Characterization of Washed and Dried Precipitates
At the end of the co-precipitation and adsorption experiments, the silica–lysozyme mixtures were transferred into an oven and the aqueous solvent evaporated at 40°C for ~48 h. The dried powders were washed 5 times with MilliQ water to remove excess lysozyme and salts followed by a final drying step at 40°C [omitted for the sample aliquots used for pair distribution function (PDF) analyses]. The samples were stored at 4°C until further analysis. The dry solids were analyzed by powder X-day diffraction [X-ray diffraction (XRD), Bruker D8, Cu Kα radiation, 0.3°min−1 from 5° to 90°] and XRD patterns were evaluated using the EVA software (Bruker, Version 3.0). In addition, wet aliquots of solids were analyzed by synchrotron-based total scattering [high-energy X-ray diffraction (HEXD), PDF, ~60 keV, λ = 0.21280 Å] at beamline 11-ID-B at the Advanced Photon Source at Argonne National Laboratory (USA) by using a Perkin Elmer amorphous silicon detector. A CeO2 standard was used to calibrate the sample-to-detector distance and to align the detector with the incident beam path. A water-filled capillary was measured for background corrections. The data reduction was done using the software Fit-2D (Hammersley, 1998), while the total scattering measurements were background corrected and converted to PDF plots using PDFgetX2 (Qiu et al., 2004). Further details on the performed PDF analysis can be found in Tobler et al. (2015). The molecular formulae used to obtain the reduced structure factor functions were SiO2 × 0.5·H2O for silica and C613H959N193O185S10 for lysozyme. The PDFs for all silica-lysozyme composites and the pure silica and lysozyme samples were calculated from the Fourier transform of the reduced structure function truncated at ~17.7 Å−1. Dry samples were also analyzed by Fourier transform infrared spectroscopy (FTIR, A2 Technology Microlab, 1024 scans co-added, range 4,000 to 650 cm−1, resolution 4 cm−1) with spectra processed using the Nicolet FTIR OMNIC software, E.S.P. 5.1. The amount of lysozyme associated with the composites was quantified by determining the total carbon content in solids by mass spectrometry (DELTAplusXL ThermoFisher) with a Carlo-Erba NC2500. From these analyses the lysozyme content was calculated using the molecular formula C613H959N193O185S10 and molecular weight of 14.313 g/mol for lysozyme (ProtParam based on UniProtKB entry P00698, Gasteiger et al., 2005). Particle sizes of silica in the composites as well as the composite textures and morphologies were evaluated by high-resolution transmission electron microscopy (HR-TEM, FEI TECNAI F20 X-Twin, 200 kV) combined with energy electron loss spectroscopy [electron energy loss spectroscopy (EELS), using a Gatan GIF detector] and energy dispersive spectrometry (using a SiLi detector).
Results and Discussion
Composition of Silica–Lysozyme Composites
The pure silica and all silica–lysozyme composites, regardless whether produced through co-precipitation or adsorption, revealed only a single broad XRD peak at ~24° 2θ (Figure S2 in Supplementary Material), indicating their amorphous character as expected. PDFs derived from synchrotron-based high-energy X-ray diffraction (HEXD) confirmed the amorphous nature of all samples by showing attenuation of PDF plots at <10 Å and only very small coherent scattering domains (Figure 1). The PDF for pure silica revealed a dominant peak at ~1.7 Å (Si-O), followed by a series of smaller peaks up to 6 Å (Si–Si, O–O; Bowron, 2008; Dyer et al., 2010). The PDF of the pure lysozyme on the other hand showed dominant peaks at ~1.5 and 2.3 Å (C–C overlapping with C–N and C–O; Wang et al., 2007). For the composites, the peak positions and G(r) were identical to pure silica (Figure 1). The absence of any trace of lysozyme in the PDFs of the composite samples was due to the substantially lower scattering power of lysozyme, which rendered it “invisible” in the presence of silica. Nevertheless, if the presence of lysozyme considerably altered the silica structure at the molecular level or any Si–C or Si–N bonds had formed, a shift in the peak positions in the PDFs of the composite samples would be expected. Instead, no changes in the atom pair-distances were seen for the composites, indicating colloid-level interactions only.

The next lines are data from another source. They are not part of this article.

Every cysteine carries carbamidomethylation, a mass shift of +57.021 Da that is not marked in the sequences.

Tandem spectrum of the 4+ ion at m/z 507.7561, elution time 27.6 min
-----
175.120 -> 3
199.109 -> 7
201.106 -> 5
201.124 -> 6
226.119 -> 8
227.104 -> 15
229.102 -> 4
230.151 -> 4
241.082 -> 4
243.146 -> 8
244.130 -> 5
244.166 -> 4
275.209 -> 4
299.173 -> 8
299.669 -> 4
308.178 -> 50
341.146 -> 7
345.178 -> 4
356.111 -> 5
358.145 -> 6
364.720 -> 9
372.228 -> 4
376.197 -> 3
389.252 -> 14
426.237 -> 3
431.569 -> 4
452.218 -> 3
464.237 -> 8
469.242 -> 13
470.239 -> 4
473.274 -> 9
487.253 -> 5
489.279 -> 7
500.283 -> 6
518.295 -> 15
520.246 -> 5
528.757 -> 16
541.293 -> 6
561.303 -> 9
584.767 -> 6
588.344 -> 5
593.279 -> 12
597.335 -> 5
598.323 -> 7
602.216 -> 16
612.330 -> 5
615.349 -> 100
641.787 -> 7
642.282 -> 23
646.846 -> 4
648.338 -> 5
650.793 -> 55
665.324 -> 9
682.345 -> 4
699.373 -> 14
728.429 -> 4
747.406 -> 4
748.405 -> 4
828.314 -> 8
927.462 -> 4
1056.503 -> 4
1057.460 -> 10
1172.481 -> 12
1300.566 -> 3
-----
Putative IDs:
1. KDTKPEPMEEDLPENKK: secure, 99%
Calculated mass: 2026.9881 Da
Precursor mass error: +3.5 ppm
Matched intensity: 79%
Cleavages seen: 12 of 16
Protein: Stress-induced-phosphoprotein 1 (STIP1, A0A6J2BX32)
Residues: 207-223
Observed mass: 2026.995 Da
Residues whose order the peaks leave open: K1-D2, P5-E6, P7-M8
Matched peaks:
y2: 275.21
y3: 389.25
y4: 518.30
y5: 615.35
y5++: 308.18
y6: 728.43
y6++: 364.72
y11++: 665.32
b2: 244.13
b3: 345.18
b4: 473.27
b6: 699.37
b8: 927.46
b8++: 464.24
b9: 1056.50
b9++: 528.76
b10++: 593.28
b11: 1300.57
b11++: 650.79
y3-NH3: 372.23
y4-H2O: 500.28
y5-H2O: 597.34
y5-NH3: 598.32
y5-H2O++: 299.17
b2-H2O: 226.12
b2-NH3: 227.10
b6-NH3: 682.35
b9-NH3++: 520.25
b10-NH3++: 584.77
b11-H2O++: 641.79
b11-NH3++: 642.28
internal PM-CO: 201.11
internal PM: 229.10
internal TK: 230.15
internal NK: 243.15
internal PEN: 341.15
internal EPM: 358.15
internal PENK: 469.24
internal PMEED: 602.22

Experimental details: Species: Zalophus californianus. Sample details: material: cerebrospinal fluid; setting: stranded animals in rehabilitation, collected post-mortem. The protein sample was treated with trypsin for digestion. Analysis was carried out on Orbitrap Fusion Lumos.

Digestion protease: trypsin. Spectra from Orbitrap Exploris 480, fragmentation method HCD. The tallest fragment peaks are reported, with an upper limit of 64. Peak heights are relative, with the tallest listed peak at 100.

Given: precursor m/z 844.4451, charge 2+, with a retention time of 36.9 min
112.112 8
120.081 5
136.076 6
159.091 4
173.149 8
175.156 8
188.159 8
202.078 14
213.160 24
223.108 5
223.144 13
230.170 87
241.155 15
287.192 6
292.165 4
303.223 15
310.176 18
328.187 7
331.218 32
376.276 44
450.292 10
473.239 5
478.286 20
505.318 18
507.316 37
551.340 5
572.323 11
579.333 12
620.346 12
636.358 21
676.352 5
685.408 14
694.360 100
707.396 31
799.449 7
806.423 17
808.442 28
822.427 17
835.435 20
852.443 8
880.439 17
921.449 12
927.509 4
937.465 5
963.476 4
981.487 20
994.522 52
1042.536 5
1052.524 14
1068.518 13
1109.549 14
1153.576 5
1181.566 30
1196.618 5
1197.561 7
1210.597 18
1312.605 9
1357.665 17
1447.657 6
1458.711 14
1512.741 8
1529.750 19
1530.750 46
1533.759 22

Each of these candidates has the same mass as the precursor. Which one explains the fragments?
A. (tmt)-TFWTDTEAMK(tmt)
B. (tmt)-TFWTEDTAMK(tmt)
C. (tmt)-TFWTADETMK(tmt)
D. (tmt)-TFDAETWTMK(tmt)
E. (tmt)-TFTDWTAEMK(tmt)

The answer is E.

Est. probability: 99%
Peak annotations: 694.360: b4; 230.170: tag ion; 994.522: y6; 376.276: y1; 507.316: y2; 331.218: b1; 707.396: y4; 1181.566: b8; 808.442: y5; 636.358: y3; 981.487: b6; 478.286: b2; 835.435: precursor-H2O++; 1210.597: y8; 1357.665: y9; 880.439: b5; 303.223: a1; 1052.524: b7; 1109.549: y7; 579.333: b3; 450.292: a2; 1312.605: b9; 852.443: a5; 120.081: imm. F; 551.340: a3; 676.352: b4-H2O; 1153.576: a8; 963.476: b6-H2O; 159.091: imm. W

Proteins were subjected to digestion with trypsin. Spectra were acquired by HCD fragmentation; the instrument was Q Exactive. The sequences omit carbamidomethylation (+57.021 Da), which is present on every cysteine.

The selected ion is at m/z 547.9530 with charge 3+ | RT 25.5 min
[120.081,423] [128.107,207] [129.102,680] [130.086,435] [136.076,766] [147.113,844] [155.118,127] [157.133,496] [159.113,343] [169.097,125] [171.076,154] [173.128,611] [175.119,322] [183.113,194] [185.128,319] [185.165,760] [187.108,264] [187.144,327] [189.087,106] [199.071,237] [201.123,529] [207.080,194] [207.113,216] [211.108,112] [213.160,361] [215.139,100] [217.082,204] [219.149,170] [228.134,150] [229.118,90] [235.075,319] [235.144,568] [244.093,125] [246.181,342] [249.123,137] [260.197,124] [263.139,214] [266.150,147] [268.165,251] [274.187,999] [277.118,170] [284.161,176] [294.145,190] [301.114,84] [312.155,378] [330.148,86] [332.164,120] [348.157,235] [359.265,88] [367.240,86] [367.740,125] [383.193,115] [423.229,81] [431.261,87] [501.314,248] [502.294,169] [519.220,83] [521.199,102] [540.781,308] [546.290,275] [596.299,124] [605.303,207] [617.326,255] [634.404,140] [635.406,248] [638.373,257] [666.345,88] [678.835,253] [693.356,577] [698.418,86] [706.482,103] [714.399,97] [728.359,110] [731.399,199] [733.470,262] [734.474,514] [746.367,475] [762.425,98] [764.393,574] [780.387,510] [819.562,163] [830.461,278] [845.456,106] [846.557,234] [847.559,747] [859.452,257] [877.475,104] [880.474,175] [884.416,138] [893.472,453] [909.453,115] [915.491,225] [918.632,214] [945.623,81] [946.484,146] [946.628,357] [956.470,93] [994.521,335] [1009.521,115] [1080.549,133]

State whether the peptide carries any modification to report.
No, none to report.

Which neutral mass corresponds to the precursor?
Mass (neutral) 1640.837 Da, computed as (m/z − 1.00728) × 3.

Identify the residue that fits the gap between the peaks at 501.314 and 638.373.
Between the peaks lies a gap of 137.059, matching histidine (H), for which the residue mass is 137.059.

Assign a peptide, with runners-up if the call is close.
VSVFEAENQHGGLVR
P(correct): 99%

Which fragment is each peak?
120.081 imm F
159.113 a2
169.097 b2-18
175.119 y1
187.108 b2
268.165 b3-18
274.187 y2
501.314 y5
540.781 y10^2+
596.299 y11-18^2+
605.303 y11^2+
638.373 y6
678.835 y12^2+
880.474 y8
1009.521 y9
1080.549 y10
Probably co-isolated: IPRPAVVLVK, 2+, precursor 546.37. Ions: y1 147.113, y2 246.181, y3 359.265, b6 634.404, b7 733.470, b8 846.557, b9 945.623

Figure 1. Pair distribution functions for pure silica, pure lysozyme, and silica–lysozyme composites formed by co-precipitation and adsorption.
In order to identify the mode in which the lysozyme was associated with the silica in the composites, aliquots of the bulk samples were analyzed using FTIR spectroscopy (Figure 2; Table S1 in Supplementary Material). The FTIR spectra of pure silica showed prominent bands at 750 to 1,300 cm−1, corresponding to stretching and vibration of the siloxane and silane bonds. In the spectra of pure lysozyme, the characteristic bands were at 1,200 to 1,700 cm−1 and corresponded to the vibrations of amide groups and stretching of carboxylic and nucleic acids. Both, the pure silica and lysozyme showed a broad band at ~3,300–3,400 cm−1 that corresponded to vibrations of water, which is associated with the silica nanoparticles (adsorbed water and structural hydroxyl groups), water molecules included in the protein layer as well as trapped in dead end pores during composite formation. However, based on the data available, the individual contribution of these three water reservoirs could not be distinguished. The FTIR spectra of the composite samples exhibited all bands described above for pure silica and lysozyme. Additionally, they showed a clear increase in the relative absorbance of the amide bands (~1,650 and ~1,540 cm−1) compared to the main silica band (1,060 cm−1) with an increase in the amount of lysozyme added during composite formation. There are no additional bands which could correspond to silicon–carbon or silicon–nitrogen pairs, confirming the conclusions derived from the PDF data that lysozyme did not affect silica at the molecular level and no chemical interactions between silica and lysozyme took place.